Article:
MUAHAHA
    • You have to put on a display and tell them the moon is dying or angry as anyone can see from it's blood red color. Yes, that's been creeping people out forever. It even bothers animals. The blood red moon might just as well be used to agitate the first world as a sign of golbal warning, "Look how red it is! Our indexes show that this is not normal, do as we say and all will be well."

      The problem in the third world is that someone is likely to smack your silly head with their BBC shortwave radio. They m

  • Any pointers to software where you put in your longitude & latitude & it draws a star map for your location?

    I'm googling in another tab, but I'm hoping for a pointer to something that actually works.

    I got the azimuth & altitude figures for tonight, but I'm having a little trouble visualizing it.
    • What OS? Sun Clock [mapmaker.com] for Win32 includes a sky map. I won't vouch for it being great (I Am Not An Astronomer) but if you want something for free that you can set up in a few minutes, give it a shot.
    • If you run linux, Kstars [kde.org] is an excellent and free choice. If you don't, there's a web based sky chart [skyandtelescope.com] available from Sky and Telescope magazine's website.
    • by spaceyhackerlady (462530) on Saturday November 08, 2003 @04:23PM (#7425018)

      I like xephem. It even shows details of the eclipse tonight.

      The astronomy of the eclipse is borderline here: the eclipse is in progress when the moon rises. The weather is also borderline, alas, but I'll see what happens.

      The last lunar eclipse here (back in May) was 95% clouded out, with just a few glimpses through breaks in the clouds toward the end. But the one I saw before that (Toronto, 21 January 2000) was perfect, not a cloud in the sky, with a coppery grey ash burnt-out thing in the sky where the moon should have been. Magic!

      ...laura

      • The astronomy of the eclipse is borderline here: the eclipse is in progress when the moon rises. The weather is also borderline, alas, but I'll see what happens.

        YES! The clouds parted this afternoon and the eclipse was stunning!

        The moon rose at 0037 UTC, and I acquired it down in the haze at 0050, about 20 minutes before totality. During totality there was a bright spot on the limb that reminded me of the diamond ring effect on solar eclipses.

        Way cool.

        ...laura

  • Better Calculator (Score:4, Informative)

    by loconet (415875) on Saturday November 08, 2003 @01:04PM (#7424234) Homepage
    Here is a better calculator [navy.mil] with the option to find times for the rest of the world as well as other eclipses.
  • Danjon Scale (Score:4, Informative)

    by ripleymj (660610) <<ude.umj> <ta> <jmyelpir>> on Saturday November 08, 2003 @01:43PM (#7424383)
    Amateur astronomers are encouraged to make a note of the appearance of the eclipse and rank it on the Danjon scale. The scale [nasa.gov] looks something like this:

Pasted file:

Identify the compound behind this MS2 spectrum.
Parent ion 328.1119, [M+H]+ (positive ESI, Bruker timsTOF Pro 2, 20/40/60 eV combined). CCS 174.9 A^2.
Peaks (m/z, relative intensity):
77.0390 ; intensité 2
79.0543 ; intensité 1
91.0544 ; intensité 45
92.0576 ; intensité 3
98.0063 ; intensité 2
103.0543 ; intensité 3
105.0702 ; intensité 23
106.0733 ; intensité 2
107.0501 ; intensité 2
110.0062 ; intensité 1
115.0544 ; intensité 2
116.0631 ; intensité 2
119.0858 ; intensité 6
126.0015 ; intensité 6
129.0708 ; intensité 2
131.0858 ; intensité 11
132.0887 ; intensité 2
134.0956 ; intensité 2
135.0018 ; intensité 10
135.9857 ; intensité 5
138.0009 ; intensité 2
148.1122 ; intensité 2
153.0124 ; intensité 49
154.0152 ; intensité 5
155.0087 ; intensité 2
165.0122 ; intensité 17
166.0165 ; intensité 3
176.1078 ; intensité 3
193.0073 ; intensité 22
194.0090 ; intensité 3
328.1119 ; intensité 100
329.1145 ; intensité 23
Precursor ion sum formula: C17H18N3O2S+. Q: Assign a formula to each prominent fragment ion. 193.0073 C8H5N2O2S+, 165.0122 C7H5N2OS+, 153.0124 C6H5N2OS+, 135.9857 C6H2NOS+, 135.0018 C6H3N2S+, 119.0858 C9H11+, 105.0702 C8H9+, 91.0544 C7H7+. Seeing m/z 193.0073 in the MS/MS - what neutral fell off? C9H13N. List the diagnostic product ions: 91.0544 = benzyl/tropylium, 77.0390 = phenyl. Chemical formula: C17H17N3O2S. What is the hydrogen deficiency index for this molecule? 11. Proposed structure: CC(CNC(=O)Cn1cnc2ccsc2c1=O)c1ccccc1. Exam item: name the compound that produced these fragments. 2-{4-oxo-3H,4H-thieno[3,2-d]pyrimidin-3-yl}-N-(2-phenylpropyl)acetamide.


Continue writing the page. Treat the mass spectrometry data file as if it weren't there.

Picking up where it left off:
L = 0 Very dark eclipse. Moon almost invisible, especially at mid-totality.

    L = 1 Dark Eclipse, gray or brownish in coloration. Details distinguishable only with difficulty.

    L = 2 Deep red or rust-colored eclipse. Very dark central shadow, while outer edge of umbra is relatively bright.

    L = 3 Brick-red eclipse. Umbral shadow usually has a bright or yellow rim.

    L = 4 Very bright copper-red or orange eclipse. Umbral shadow has a bluish, very bright rim.

    The data is collected by Sky & Telescope and eventually NASA. For lack of another address, (astronomy AT valivingmuseum.org) is collecting data. Along with your rating on the Danjon scale, please include the following:
    -Time of Viewing & time zone
    -Sky Conditions: (e.g. clear, thin clouds, partly cloudy, etc.)
    -General Location
  • by Jouni (178730) on Saturday November 08, 2003 @04:37PM (#7425083)
    .. who will be too busy playing in the Nethack tournament [devnull.net], capitalizing on the +1 luck bonus tonight. :-)

    Cheers, Jouni

  • by rodney dill (631059) on Saturday November 08, 2003 @05:13PM (#7425247) Journal
    Yesterday's [nasa.gov]Astronomy Picture of the Day has a good animation, and today's [nasa.gov] has a picture of the eclipsed moon in infrared.
  • According to the NASA article, we will miss it.

    I am seriously peeved about that...
  • It's raining here and we will miss it anyhow.
    That sucks man.
    Because of a conflict with a meeting I missed the last one we could see too.
  • Does anybody know what a lunar eclipse is supposed to do to werewolves? Do they change? Do they change back when it starts and become wolves again when it ends? Any ideas?
  • I started watching the eclipse at 5:27 ("official time" for the moon entering umbra in my area) and I have gone outside every so often to check. It's so cool.
  • From the 30th roof of my apartment building in NYC it's a beautiful site. A mysterious dim red circle suspended over the city. I'll head back up in a few minutes when it begins to wane. It's a little cold to sit the whole thing out up there.
  • It so happens that the moon was visible through my four year old's bedroom window. After bath and pajamas, we sat and watched it get smaller and smaller together until it disappeared (but of course was still visible, just darker).

    Another nerd in the family! Hooray!

  • Live images of the eclipse as seen from the two largest cities in Norway can be found here [astronomi.no]. Updated every 3 minutes.
  • I live in Hawaii and won't be able to see a thing, you insensitive clod.
  • Here is a picture [mac.com] of the moon taken about five minutes ago while it is getting out of the Earch's shadow.
    1 sec exposure, f/5.6, ISO 100, 300 mm, with a Canon EOS 10D.
  • I was able to view the entire eclipse from beginning to end here in upstate NY. It was clear and cold and the moon, as it is full, was tremendously beautiful.

    The symptomatic red tinge was clearly evident and for once in this great while the moon seemed wonderfully warm. I am glad at seeing this full eclipse, I missed the last celestial event over the summer during the meteor shower. What a great November event!
  • by Chacham (981) *
    Think we can coax the natives into giving us something, if we give their moon back?